Nest Learning ThermostatAn example of this message strategy in action is the Nest Learning Thermostat, which promises saving energy in the context of achieving increased home efficiency, automated temperature management and lower energy bills.  The “green positioning” is nice — but it’s the other product attributes that really hit pay-dirt.

Tesla logoAnother example is Tesla electric automobiles.  Tesla is promoting the performance of its high-torque electric engine as superior to other sports cars manufactured by BMW, Lexus and Audi.

The fact that Tesla’s high-performance engine happens to be emissions-free is just icing on the cake.

Thanks in part to this messaging platform, sales of the Tesla Model S auto now outstrip those of the Mercedes S-Class, Lexus LS, BMW 7-Series, Porsche Panorama and the Audi AB.

One has to wonder if this would had happened had Tesla chose to lead with “green” messaging instead.

It would be nice to think so, but … probably not.

The “Snowden Effect”: The U.S. cloud computing industry is getting hammered.

cloud computing securityI’ve blogged before about the fallout from the Edward Snowden affair and its effects on the U.S. cloud computing industry.

In fact, back in the summer of 2013 I read an interesting thought piece published by my brother, Nelson Nones, Chairman of Geoprise Technologies.  His experiences as an IT specialist who has lived and worked outside the United States for two decades has made him particularly sensitive to what the international implications of the Snowden revelations may be.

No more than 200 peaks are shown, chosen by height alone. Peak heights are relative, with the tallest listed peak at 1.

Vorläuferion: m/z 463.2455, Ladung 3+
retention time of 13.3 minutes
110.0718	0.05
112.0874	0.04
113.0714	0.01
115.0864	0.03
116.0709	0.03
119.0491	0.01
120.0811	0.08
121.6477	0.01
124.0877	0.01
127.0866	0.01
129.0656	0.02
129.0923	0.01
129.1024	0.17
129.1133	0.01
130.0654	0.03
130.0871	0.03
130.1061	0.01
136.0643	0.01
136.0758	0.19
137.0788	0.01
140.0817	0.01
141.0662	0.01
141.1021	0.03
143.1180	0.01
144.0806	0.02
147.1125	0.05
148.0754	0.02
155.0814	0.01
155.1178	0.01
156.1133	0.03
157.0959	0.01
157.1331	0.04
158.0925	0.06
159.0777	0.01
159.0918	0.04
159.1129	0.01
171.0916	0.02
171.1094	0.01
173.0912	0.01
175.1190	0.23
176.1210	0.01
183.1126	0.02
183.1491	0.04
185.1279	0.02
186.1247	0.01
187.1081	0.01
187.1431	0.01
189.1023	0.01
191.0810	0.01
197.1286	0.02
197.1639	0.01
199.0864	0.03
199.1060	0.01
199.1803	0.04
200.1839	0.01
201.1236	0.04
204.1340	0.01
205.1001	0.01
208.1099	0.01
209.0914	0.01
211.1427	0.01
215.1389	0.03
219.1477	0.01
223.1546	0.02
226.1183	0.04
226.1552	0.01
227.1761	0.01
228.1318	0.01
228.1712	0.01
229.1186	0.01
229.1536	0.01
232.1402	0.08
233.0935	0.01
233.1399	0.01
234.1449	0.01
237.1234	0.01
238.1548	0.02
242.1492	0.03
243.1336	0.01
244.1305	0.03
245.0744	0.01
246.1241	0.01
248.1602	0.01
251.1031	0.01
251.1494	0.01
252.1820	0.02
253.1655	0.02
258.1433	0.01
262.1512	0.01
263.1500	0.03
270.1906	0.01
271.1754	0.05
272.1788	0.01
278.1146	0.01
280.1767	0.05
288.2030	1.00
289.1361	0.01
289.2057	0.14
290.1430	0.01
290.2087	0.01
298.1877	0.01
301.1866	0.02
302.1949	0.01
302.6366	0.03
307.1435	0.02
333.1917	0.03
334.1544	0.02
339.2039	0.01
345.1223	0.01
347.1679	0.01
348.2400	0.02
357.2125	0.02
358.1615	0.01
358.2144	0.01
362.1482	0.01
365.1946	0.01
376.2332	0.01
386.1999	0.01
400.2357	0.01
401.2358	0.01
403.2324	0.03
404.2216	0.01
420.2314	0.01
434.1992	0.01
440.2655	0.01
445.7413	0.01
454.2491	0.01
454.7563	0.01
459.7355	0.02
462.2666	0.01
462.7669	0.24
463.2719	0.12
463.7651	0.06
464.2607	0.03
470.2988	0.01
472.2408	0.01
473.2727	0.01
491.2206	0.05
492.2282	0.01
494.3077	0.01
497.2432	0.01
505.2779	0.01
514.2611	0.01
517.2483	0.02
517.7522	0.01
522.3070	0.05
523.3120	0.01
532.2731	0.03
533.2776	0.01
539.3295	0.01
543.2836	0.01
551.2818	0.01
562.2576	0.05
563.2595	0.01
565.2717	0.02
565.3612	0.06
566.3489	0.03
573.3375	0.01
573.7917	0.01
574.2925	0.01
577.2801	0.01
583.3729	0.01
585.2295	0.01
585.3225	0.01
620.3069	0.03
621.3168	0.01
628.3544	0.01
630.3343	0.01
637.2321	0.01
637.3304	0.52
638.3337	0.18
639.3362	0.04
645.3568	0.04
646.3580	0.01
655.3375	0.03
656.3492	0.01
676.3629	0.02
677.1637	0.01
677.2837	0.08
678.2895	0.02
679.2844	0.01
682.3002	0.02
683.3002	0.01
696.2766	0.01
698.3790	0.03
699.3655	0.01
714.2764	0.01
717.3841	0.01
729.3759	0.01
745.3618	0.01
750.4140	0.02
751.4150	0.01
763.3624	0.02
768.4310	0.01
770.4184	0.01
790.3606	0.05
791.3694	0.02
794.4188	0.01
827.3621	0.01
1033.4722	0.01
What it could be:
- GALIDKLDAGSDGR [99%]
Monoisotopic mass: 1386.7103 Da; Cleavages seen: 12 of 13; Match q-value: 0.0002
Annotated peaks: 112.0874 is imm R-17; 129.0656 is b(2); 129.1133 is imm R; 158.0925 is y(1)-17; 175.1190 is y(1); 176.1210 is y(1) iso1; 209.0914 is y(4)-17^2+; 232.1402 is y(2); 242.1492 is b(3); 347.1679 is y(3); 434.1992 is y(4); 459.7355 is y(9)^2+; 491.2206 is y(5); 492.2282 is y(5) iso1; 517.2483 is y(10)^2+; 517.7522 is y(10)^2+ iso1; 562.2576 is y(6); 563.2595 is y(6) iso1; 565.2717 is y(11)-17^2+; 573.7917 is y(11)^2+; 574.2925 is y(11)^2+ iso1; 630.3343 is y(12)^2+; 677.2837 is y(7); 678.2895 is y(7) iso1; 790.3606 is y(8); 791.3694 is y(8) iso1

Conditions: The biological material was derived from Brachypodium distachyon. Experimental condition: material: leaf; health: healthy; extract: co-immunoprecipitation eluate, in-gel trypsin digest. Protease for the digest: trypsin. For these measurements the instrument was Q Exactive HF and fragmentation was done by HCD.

In his 2013 analysis, he claimed that the NSA spying revelations would likely have serious consequences for the cloud computing industry.  As he wrote at the time:

“… these threats will be perceived to be so serious that many businesses could decide to abandon the use of cloud computing services going forward — or refuse to consider cloud computing at all — because they bear full responsibility for compliance yet now realize that they have little or no ability to control the attendant non-compliance risks when utilizing major cloud services providers.  

Out front: Geoprise Technologies' Nelson Nones was among the first to warn about the negative consequences of NSA surveillance programs on the U.S. cloud computing industry.
Out front: Geoprise Technologies’ Nelson Nones was among the first to warn about the negative consequences of NSA surveillance programs on the U.S. cloud computing industry.


In view of recent revelations, the tantalizing cost savings and efficiencies from cloud computing may be overwhelmed by the financial, business continuity and reputational risks.”

And his prediction as to what would likely happen as a result if these concerns played out in the market was even more chilling:

“Revenues and profits of U.S.-based service providers will suffer to the extent that businesses of every nationality abandon the public cloud computing services they are now using, or refuse to consider public cloud computing services offered by U.S.-based providers, in response to the heightened customer risks that have now been revealed.”

itif_logoShortly thereafter, I began to notice similar writings back here in the United States – in particular those by members of the Information Technology & Innovation Foundation (ITIF), a DC-based think tank focusing on technology policies.  It projected that the U.S. cloud computing industry would forfeit somewhere between $22 billion and $35 billion in lost business as a result of the NSA-related revelations.

For anyone keeping score, that’s between 10% and 20% of the worldwide cloud computing market.